Bookworm Tropes and Cliches I’m Sick Of

TV Tropes has a name for a phenomenon that speaks for itself: “Most Writers are Writers.” Writing what you know, in some cases, means writing a protagonist that shares some traits with you, which often includes being a writer or loving books. This is not a problem, as I can relate to bookworm characters, being a bit of one myself.

What drives me up the proverbial wall, though, are the bookworm stereotypes, especially in young adult stories. The bookworm in question is more comfortable with a book than with anything based in reality, whether that means surroundings or other life forms, making them clumsy, pathologically shy shut-ins that need to be healed with the power of a free-spirited love interest.

Enough, I say. Not all bookworms or English majors have the same traits, and it shouldn’t be that way in fiction, either. Here are the five signs that you or someone you love is a fictional bookworm and how I think these character traits could be improved.


  1. All of us are writers.

If you’re getting an English major, it’s because you’re either becoming a writer or a teacher. There’s nothing else you can do with an English degree, ever. Well, nothing except starving to death, if the opinions of the many strangers I’ve talked to are any indicator.

Not so. Yes, I’ve known a number of people who have gone into education (which is a separate degree/certification/concentration in most if not all cases, which seems to be a very common misunderstanding) and writing (and I’m the latter!), and yes, in order to succeed in that field you have to be a good reader and writer. But I’ve also known people that have gone on to law school, business, and social work, among other things. The ability to communicate clearly is important in so many fields, not just writing and education. As long as you’re not taking an English major because everything else is “too hard” and/or just want to party the entire time you’re at college, there’s a lot of good uses for it.

Furthermore, you don’t even have to be an English major or writer to be a bookworm: the most voracious readers I know are students of botany, neuroscience, and sociology that use reading as a pleasant diversion from everything else that’s going on in their lives. Real people often have a variety of interests, and I see nothing wrong with fictional characters having them as well.


  1. You’re either good at reading or good at math/science, but not both.

Are you a fictional character? Female? The shy, quiet, artistic type? Congratulations! You are right-brained and therefore completely and totally inept at anything STEM-related! It’s all Ds on your science and math tests for you no matter how much work you allegedly put into your studies or how much tutoring (or “tutoring”) you get from that cute boy your teacher assigned to help you out!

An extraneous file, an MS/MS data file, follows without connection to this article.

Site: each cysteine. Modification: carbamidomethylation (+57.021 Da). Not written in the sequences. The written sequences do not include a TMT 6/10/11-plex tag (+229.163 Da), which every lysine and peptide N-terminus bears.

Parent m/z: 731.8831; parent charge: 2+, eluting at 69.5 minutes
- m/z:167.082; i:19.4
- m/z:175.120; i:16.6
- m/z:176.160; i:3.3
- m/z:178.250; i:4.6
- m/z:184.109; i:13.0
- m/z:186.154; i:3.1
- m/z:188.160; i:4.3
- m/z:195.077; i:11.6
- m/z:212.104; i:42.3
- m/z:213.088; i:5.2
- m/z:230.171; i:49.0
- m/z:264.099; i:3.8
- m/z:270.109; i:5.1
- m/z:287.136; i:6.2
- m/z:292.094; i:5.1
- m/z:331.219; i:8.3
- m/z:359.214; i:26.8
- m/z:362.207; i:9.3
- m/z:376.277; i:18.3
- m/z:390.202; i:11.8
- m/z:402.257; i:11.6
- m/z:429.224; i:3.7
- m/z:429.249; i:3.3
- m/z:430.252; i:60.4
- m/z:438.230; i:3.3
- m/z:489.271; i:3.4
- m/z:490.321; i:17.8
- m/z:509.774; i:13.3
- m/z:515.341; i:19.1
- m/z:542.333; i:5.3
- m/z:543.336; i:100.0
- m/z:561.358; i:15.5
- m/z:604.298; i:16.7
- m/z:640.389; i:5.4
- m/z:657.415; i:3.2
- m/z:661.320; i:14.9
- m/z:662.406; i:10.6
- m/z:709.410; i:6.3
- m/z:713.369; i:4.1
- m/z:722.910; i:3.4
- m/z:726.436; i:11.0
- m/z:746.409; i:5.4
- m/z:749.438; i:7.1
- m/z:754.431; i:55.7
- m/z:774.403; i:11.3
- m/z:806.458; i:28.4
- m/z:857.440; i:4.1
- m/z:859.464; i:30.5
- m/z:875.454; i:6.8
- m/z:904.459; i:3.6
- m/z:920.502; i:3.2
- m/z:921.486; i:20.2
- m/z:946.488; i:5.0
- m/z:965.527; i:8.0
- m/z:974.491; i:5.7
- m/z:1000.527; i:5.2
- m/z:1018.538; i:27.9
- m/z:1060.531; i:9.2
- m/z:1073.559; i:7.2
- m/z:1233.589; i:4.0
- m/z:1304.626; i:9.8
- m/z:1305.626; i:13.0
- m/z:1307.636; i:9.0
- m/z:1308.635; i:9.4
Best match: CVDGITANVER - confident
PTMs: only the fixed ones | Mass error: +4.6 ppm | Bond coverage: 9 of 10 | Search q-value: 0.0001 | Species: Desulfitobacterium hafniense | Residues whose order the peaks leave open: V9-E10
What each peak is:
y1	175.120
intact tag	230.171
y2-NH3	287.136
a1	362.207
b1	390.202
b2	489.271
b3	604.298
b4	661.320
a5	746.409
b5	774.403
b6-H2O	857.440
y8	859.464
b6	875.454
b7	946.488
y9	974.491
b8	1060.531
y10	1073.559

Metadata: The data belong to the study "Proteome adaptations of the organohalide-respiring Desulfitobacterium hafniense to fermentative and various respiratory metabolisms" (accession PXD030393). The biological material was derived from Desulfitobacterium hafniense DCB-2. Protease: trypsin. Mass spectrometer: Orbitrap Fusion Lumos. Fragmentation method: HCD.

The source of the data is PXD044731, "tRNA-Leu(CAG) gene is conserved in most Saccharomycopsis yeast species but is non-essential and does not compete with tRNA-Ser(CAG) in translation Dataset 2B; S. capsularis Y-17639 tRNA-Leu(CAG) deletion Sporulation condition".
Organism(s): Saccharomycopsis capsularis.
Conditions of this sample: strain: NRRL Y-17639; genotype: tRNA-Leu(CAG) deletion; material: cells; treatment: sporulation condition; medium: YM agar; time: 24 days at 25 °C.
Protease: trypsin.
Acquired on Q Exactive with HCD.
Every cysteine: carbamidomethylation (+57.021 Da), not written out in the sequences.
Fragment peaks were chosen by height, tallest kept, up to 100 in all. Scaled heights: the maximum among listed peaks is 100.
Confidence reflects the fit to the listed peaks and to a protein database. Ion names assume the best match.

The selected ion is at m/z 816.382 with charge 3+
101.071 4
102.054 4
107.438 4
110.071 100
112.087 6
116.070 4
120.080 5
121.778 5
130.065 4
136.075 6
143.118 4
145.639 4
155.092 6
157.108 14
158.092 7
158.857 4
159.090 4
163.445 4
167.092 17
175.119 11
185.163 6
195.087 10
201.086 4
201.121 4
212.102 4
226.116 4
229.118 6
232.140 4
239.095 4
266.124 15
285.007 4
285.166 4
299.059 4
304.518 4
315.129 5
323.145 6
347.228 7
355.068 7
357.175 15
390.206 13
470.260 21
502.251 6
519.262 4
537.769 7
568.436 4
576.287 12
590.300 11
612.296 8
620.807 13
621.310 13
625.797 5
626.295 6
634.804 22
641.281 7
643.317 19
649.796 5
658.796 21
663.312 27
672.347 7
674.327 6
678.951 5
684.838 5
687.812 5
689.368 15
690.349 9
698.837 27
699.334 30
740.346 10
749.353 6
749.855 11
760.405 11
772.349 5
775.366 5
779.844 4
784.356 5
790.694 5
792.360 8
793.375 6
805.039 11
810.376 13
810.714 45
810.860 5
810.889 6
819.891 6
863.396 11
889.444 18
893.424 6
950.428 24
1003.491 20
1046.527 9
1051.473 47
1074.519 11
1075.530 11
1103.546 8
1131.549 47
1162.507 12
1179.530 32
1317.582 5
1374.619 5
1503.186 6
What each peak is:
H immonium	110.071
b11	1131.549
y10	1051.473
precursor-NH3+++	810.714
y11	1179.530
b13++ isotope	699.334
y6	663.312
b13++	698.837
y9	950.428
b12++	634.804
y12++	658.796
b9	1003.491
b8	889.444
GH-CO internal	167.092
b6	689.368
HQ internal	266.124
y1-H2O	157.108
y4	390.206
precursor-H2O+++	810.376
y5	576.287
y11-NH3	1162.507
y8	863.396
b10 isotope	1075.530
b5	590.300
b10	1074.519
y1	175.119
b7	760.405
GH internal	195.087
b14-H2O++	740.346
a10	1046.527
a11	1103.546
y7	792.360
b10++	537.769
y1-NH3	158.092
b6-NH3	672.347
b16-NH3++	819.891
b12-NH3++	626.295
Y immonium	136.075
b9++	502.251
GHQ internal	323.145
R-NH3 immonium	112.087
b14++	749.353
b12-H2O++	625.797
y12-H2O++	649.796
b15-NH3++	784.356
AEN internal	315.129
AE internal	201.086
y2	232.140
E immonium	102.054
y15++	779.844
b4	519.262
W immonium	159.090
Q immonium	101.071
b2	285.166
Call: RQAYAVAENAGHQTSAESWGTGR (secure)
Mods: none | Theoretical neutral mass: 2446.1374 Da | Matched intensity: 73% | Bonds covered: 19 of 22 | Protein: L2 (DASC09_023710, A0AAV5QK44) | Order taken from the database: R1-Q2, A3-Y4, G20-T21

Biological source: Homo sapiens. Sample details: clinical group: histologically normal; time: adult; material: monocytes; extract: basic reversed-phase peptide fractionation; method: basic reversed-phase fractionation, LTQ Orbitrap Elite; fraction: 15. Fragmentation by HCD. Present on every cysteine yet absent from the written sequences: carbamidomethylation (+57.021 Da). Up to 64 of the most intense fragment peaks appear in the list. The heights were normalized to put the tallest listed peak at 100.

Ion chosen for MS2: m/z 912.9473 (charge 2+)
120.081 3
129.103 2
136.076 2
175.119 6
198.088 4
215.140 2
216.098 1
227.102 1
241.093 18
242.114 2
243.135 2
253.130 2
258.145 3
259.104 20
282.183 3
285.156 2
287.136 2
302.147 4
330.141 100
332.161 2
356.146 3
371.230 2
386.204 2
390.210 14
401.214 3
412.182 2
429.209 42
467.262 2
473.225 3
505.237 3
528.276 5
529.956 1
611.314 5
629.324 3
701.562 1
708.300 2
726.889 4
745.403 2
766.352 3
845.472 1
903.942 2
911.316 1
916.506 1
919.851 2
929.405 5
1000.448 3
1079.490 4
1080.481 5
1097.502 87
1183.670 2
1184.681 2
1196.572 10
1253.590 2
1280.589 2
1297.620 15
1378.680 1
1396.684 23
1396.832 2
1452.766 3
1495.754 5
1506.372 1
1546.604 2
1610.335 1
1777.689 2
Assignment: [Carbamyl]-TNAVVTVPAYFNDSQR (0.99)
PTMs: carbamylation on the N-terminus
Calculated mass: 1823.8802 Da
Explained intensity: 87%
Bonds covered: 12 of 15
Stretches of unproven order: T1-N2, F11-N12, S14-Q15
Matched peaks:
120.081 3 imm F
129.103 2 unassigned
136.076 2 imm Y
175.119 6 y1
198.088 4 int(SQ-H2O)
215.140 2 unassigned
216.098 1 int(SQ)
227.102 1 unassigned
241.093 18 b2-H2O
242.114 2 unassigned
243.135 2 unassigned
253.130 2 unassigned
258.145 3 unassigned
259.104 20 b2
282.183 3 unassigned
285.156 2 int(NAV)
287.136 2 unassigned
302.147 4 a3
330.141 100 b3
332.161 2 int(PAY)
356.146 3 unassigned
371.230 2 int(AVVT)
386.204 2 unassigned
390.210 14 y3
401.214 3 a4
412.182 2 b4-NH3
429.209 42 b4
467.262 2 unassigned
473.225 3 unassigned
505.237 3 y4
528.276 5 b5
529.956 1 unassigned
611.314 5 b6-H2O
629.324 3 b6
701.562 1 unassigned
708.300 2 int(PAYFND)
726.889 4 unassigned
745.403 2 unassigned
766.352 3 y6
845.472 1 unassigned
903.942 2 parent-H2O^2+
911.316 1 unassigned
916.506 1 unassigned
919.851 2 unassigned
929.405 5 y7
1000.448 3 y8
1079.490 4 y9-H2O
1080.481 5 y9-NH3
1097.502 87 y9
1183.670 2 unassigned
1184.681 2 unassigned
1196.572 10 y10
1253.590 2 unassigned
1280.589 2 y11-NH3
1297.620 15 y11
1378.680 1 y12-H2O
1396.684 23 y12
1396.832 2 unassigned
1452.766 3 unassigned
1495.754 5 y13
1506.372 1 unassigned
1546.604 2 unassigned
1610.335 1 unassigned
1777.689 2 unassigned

As someone who was thrilled to pass high school Algebra II with a C-, I would be a terrible example to use to refute this trope. But I can’t be the only person that’s noticed that being bad at STEM fields has become a flaw for fictional characters in the same way that being clumsy, stubborn, or a vampire has—which is to say that it isn’t a flaw at all, but a trait tacked onto a character by a writer who knows that their otherwise perfect hero needs a “weakness” in order to be believable.

Like I mentioned with myself, a weakness in number-heavy fields can indeed happen in people who are stronger with languages, but it’s not a blanket thing. Algebra wasn’t my field: I was much, much better at geometry and trigonometry, when I could visually get an idea of how the numbers related to one another rather than guessing at what went into a formula (or guessing what the formula even was). I wasn’t a fan of physics or chemistry, but there were parts of biology that I was halfway decent at.

To take some of the focus off of me for a moment, there are some people who are just really good at academics of all stripes. These are the valedictorians and salutatorians who have their 4.0 and above GPAs for a reason and absolutely deserve them (which is another trope that I hate, by the way—you generally can’t fail classes and still end up with a 4.0 overall, because it’s an average of everything you’ve done). There are also people that aren’t as academic—I have a lot of “car guys” in my family that are good at hands-on, technical things that I wouldn’t even dream of attempting. Even then, it’s not like they failed anything else that they attempted, and there’s actually a lot of studying and certifications for mechanics.

I don’t claim to be an expert on the brain at all, but right and left aren’t black and white. There can be some overlap. And give your characters some personal flaws, not academic ones.


  1. The classics are our favorites.

And you only get to choose from books written by Jane Austen or the Brontë sisters. Shakespeare’s Romeo and Juliet, if you happen to be in high school. You get Tolstoy, Dickens, or Hemingway if you’re male.

This goes back to what the audience can be expected to know. Austen and the Brontës wrote romance novels, so the hopeless romantic young woman at the helm of your romance novel is a fan of them. Even though Poe is the father of the detective story and wrote a number of romantic poems, he’s best known for his creepier fare and any character who name-drops or reads him is bound to be offbeat and eerie. Someone who’s nose-deep in The Art of War is a military history buff and probably going to be calling the shots in your battle-heavy climax.